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August 1968

Water-Tight Aeration Plug for Indwelling Tympanic Membrane Tubes

Author Affiliations

From Otolaryngology Service, US Army Tripler General Hospital, Honolulu. Dr. Silverstein is now at Massachusetts Eye and Ear Infirmary.

Arch Otolaryngol. 1968;88(2):210. doi:10.1001/archotol.1968.00770010212025

THE PROBLEM of secretory otitis media is being successfully treated with indwelling tympanic membrane tubes. Their success demands free communication between external and middle ear. Unfortunately this allows, on occasion, contamination of the middle ear space by water with subsequent acute otitis media. Therefore, patients wearing indwelling tubes have been asked not to swim and to use caution when showering.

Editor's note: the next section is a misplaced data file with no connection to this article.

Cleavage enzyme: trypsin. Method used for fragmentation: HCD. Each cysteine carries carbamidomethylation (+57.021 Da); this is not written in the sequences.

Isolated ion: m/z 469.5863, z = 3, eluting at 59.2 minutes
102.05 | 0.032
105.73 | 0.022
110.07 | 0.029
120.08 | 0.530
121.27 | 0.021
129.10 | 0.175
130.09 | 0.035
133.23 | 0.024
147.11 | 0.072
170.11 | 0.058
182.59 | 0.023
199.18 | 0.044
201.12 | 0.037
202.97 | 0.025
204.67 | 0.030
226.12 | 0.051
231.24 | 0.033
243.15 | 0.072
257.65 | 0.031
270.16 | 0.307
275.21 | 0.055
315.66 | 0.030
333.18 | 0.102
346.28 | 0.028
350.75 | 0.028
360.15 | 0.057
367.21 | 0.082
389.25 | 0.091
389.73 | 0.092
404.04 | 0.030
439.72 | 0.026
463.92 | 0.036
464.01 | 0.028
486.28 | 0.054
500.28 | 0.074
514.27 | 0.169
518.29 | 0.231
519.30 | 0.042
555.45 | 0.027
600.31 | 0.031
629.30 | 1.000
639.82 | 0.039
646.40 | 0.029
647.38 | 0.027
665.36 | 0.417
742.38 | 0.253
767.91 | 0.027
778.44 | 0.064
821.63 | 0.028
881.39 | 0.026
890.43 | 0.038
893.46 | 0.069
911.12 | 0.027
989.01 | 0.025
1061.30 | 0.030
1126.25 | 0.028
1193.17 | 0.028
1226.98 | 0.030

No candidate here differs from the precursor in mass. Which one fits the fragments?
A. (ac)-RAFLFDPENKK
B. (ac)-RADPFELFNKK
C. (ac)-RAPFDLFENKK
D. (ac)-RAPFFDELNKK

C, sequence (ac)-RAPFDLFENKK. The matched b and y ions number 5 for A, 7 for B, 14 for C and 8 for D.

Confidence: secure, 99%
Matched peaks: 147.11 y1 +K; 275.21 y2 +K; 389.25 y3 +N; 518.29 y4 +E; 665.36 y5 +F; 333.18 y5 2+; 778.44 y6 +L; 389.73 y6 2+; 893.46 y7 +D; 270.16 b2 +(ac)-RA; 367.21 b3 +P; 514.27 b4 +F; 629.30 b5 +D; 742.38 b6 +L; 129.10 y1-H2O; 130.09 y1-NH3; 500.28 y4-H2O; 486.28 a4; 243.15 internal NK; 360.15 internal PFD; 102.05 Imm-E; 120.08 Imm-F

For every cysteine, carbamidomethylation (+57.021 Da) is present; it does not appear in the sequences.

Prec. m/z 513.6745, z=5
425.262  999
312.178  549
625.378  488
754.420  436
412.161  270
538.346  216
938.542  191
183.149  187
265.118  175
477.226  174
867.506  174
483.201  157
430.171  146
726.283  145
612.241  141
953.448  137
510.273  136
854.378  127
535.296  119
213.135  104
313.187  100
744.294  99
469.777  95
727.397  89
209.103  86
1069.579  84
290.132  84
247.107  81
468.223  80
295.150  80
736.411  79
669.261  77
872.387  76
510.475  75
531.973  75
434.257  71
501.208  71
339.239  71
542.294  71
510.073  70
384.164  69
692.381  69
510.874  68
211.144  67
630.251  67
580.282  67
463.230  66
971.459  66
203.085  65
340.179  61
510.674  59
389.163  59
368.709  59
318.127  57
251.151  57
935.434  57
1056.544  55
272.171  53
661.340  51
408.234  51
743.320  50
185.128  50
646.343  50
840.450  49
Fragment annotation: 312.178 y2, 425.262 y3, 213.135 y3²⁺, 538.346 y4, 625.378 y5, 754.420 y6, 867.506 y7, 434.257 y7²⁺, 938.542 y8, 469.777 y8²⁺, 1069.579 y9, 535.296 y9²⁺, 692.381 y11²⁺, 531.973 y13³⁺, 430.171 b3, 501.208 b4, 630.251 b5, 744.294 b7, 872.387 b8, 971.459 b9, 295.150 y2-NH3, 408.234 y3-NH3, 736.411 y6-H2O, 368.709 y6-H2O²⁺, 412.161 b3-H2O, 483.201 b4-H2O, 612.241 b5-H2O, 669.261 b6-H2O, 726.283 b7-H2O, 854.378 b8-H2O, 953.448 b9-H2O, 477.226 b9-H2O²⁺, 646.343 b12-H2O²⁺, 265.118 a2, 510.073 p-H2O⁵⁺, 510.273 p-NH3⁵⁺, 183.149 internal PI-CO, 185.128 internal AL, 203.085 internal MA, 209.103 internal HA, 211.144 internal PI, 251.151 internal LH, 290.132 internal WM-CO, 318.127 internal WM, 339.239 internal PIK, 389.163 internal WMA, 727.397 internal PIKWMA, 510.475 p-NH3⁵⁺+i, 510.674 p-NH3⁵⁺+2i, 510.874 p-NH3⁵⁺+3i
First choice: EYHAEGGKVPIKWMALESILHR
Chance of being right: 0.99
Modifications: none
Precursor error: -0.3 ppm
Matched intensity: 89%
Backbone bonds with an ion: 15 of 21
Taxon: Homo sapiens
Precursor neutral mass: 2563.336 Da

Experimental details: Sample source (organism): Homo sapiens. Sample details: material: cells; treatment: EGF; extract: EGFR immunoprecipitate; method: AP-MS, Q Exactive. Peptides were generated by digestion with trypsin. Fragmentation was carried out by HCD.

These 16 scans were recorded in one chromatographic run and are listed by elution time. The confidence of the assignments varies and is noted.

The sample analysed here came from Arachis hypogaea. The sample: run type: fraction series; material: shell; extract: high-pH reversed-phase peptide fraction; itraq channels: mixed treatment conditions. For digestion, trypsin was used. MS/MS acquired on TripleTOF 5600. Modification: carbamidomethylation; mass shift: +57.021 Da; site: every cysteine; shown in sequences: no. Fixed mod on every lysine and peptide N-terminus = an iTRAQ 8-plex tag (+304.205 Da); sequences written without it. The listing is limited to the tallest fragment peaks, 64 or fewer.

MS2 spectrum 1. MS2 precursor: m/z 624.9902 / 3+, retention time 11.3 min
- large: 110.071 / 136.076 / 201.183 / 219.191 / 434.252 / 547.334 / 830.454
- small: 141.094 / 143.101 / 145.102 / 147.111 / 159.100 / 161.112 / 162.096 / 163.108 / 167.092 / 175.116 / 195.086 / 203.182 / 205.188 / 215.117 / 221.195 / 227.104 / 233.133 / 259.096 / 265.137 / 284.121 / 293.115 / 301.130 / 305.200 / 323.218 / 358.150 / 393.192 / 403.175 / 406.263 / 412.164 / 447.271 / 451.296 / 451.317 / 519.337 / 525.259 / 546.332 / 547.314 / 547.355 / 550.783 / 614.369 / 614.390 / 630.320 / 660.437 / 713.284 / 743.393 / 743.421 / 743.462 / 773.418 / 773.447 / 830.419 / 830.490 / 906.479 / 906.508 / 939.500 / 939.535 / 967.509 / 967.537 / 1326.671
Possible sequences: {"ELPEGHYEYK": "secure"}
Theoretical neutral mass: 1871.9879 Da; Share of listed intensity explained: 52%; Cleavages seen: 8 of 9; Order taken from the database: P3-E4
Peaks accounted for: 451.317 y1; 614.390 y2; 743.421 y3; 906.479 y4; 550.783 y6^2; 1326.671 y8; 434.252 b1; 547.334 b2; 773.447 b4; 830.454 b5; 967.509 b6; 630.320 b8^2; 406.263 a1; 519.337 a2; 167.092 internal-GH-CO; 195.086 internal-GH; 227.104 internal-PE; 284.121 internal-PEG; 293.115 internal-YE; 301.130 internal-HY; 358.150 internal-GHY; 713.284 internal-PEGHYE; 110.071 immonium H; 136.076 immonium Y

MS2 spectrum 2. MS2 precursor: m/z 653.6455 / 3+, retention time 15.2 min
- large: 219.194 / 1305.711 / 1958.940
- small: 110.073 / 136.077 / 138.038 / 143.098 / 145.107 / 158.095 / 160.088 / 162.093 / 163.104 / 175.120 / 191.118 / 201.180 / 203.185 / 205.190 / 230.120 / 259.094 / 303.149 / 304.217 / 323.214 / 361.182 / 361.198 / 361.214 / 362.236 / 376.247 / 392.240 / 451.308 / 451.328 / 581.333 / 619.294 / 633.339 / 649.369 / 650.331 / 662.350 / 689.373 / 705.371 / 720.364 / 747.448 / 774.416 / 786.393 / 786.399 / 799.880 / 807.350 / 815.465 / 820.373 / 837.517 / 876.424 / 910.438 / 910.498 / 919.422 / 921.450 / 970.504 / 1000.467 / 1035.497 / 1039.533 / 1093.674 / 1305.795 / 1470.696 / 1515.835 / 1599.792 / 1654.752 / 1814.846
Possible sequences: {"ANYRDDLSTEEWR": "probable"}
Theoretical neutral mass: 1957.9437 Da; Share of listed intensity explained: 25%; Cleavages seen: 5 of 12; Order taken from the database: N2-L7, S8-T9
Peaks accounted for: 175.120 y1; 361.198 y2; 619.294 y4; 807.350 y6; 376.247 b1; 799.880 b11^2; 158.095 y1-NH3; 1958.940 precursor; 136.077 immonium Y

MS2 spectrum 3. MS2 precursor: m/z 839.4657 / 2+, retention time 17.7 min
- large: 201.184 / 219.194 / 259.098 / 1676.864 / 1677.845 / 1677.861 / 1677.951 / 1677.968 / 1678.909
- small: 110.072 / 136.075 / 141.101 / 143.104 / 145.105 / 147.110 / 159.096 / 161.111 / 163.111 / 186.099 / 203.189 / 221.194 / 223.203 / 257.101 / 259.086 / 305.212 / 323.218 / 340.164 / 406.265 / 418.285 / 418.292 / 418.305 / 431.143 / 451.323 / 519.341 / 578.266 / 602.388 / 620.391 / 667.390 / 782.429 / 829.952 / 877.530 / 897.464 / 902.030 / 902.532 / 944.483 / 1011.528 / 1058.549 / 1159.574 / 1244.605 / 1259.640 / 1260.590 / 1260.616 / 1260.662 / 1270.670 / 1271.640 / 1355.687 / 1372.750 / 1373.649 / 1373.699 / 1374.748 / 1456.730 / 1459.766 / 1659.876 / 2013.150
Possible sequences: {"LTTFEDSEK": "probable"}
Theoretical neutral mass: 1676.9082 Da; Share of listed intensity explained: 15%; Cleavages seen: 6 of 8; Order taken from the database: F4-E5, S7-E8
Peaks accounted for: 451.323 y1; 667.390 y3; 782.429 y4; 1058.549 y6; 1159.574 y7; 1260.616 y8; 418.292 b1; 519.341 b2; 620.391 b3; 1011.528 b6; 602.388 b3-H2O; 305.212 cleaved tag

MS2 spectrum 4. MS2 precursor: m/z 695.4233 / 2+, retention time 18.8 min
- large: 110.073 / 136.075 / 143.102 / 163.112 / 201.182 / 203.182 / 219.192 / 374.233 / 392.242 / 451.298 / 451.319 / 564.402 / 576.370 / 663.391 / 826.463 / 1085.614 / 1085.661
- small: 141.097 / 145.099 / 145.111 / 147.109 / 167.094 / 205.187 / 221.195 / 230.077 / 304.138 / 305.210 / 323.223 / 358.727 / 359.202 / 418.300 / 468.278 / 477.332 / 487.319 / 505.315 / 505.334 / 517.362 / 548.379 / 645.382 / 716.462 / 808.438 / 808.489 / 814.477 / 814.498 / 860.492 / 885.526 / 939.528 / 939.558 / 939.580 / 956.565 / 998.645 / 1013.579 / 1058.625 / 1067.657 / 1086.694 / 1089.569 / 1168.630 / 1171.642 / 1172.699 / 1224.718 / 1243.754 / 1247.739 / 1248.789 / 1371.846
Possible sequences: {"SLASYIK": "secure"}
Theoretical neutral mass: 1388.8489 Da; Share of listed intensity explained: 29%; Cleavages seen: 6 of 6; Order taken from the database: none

A devise to allow aeration but not contamination was needed. It was found that small holes placed in polyethylene would allow the passage of air but not water. A water-tight aeration plug was designed. The plug is made in the following manner: a No. 90 polyethylene tubing is tapered using an alcohol lamp. A 1-cm segment is heated on one end and then sealed by compressing with a hemostat. About ten holes are then made in the wall of the tubing with stapedectomy straight pick (Fig 1). The plug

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